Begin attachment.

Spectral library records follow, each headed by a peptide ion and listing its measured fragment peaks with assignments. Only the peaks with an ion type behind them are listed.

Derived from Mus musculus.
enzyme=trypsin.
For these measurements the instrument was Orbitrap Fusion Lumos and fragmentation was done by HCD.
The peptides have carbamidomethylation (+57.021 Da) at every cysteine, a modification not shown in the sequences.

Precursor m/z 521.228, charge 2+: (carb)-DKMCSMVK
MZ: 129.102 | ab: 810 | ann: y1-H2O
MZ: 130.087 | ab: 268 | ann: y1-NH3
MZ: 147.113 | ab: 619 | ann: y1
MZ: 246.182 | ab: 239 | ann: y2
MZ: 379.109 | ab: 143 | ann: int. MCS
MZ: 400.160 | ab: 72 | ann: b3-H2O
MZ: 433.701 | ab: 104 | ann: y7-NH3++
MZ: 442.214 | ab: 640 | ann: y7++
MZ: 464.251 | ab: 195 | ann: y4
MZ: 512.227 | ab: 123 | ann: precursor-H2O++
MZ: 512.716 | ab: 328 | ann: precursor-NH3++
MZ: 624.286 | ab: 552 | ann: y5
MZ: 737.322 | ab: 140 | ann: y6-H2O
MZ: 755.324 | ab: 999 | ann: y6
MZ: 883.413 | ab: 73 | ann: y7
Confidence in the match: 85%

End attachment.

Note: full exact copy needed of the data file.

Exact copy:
Spectral library records follow, each headed by a peptide ion and listing its measured fragment peaks with assignments. Only the peaks with an ion type behind them are listed.

Derived from Mus musculus.
enzyme=trypsin.
For these measurements the instrument was Orbitrap Fusion Lumos and fragmentation was done by HCD.
The peptides have carbamidomethylation (+57.021 Da) at every cysteine, a modification not shown in the sequences.

Precursor m/z 521.228, charge 2+: (carb)-DKMCSMVK
MZ: 129.102 | ab: 810 | ann: y1-H2O
MZ: 130.087 | ab: 268 | ann: y1-NH3
MZ: 147.113 | ab: 619 | ann: y1
MZ: 246.182 | ab: 239 | ann: y2
MZ: 379.109 | ab: 143 | ann: int. MCS
MZ: 400.160 | ab: 72 | ann: b3-H2O
MZ: 433.701 | ab: 104 | ann: y7-NH3++
MZ: 442.214 | ab: 640 | ann: y7++
MZ: 464.251 | ab: 195 | ann: y4
MZ: 512.227 | ab: 123 | ann: precursor-H2O++
MZ: 512.716 | ab: 328 | ann: precursor-NH3++
MZ: 624.286 | ab: 552 | ann: y5
MZ: 737.322 | ab: 140 | ann: y6-H2O
MZ: 755.324 | ab: 999 | ann: y6
MZ: 883.413 | ab: 73 | ann: y7
Confidence in the match: 85%